Challenge to authority is thus a positive thing: it enables the testing of boundaries for the formation of prosocial behaviours and a realisation of the limits of individual freedom and the need to act socially. Student challenge as communicative expression displays an inability to conditionally activate personal and public resources to renew existential balance. Concomitantly, pedagogy as ‘being-with’ notes that within any singular existence we must, in most cases, accept and live with plurality (Montà et al., 2020). This entails understanding the interdependence of being human: ‘with and for others’. Participation is thus reframed: not protective provision because children and young people are vulnerable, but because they are interdependent. This socio-political perspective requires equal relational understanding for there is no autonomous self, only the self in connection with others. Agency through pedagogy thus becomes something actualised, rather than obtained. This redirects teacher acts towards dialogue with children and young people and requires constant (re)appraisal of who is and who is not responsible in any situation for the realisation, not acquisition of rights. Pedagogic ambiguity is thus not ‘solved’ (as in an individualistic approach) but understood as a site for contest, debate, and dialogue: acts directed towards the acts of others. All too often, education systems captured through education science policy mandate offer a certain authoritarian perspective on life, carry more weight, and have more visibility than children and their agency/voices. Children and young people need the chance to debate these positions and understandings.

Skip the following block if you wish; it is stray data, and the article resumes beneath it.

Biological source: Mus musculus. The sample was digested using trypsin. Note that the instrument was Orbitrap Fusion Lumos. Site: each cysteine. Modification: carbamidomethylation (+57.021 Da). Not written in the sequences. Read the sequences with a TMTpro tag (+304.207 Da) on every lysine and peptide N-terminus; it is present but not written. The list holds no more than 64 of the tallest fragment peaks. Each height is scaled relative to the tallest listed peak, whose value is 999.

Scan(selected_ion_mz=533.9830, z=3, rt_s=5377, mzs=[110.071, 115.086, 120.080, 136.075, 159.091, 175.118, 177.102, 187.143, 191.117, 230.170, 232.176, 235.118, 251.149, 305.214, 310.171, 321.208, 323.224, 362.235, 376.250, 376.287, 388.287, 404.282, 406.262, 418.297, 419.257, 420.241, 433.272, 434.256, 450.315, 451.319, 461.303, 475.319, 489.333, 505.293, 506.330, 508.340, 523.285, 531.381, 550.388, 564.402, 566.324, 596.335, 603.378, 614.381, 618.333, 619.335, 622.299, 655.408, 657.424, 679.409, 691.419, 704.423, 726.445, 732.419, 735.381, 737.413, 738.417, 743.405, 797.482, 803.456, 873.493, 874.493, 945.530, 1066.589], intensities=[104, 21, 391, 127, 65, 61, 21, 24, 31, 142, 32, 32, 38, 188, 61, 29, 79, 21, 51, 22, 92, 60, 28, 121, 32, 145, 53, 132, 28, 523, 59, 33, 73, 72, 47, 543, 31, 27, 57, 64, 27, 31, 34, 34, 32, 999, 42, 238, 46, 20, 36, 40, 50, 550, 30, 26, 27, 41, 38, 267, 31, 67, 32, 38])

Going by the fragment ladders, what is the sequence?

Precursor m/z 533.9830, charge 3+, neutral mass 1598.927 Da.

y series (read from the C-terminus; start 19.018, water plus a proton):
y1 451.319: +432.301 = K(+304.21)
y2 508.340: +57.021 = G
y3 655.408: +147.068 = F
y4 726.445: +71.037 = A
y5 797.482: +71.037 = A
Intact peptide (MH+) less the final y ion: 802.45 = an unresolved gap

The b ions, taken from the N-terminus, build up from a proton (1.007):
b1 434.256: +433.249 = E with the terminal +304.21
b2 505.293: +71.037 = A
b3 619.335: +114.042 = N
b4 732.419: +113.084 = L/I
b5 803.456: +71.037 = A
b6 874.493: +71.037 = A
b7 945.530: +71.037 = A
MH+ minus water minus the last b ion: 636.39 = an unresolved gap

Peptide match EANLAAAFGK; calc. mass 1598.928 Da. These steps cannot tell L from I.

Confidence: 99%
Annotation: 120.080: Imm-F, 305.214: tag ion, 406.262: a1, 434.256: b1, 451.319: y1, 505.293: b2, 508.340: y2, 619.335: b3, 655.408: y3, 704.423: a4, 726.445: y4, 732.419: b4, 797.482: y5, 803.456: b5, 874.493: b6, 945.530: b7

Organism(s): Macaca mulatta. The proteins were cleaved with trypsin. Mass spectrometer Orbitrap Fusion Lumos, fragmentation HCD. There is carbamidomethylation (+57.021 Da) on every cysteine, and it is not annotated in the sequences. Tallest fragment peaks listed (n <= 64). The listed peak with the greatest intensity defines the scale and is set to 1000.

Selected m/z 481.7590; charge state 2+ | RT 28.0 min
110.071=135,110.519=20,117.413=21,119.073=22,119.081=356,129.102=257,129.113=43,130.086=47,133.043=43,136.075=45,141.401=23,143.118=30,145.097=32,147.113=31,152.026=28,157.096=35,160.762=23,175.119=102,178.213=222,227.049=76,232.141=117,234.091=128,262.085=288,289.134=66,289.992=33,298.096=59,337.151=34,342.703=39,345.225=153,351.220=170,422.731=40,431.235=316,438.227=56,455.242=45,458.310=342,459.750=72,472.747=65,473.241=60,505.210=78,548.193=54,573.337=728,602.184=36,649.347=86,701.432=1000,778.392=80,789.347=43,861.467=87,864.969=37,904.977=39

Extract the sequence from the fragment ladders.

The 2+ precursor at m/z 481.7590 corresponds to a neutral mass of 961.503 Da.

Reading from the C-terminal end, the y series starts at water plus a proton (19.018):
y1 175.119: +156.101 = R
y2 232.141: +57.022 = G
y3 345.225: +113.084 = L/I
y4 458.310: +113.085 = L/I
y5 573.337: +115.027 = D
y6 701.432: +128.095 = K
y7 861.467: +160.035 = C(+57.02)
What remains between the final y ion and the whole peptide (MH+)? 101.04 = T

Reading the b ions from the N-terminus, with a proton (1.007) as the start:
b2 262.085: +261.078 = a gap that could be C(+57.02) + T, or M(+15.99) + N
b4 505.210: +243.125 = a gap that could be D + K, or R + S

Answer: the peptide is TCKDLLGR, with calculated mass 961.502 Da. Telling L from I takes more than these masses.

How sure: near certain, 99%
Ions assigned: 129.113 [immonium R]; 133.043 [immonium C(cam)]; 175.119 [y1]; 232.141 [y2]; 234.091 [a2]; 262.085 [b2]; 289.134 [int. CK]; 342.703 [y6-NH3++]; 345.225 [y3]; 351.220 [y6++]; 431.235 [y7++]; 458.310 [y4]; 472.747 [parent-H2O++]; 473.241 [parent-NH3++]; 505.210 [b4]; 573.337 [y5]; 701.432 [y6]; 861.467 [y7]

In some ways, this paper demonstrates the frustration with trying to tie down pedagogy as an understandable term. It is little surprise that many Anglophone policy mandates seek to describe it simply, hence the idea that pedagogy is the methods and practices of teaching. At one level this might be unproblematic. It could, after all allude to open and discursive ways by which professionals might theorise, understand, and operationalise their practice. Given that international policy actors and national governments seem to have become wedded to the GERM mantra, the allure of such simplicity is understandable. Input/output orientations position pedagogy as the means to enact the type of education believed needed for success in the 21st century. Student achievement and credentialisation feature as singular points by which governments can meet manifesto promises thus clarifying policy success for the ballot-box. The appeal of teaching approaches based on ‘scientific’ research, translatable as a small-m/smorgasbord or even as Big-M/Methods, orients professional expectations in such an environment.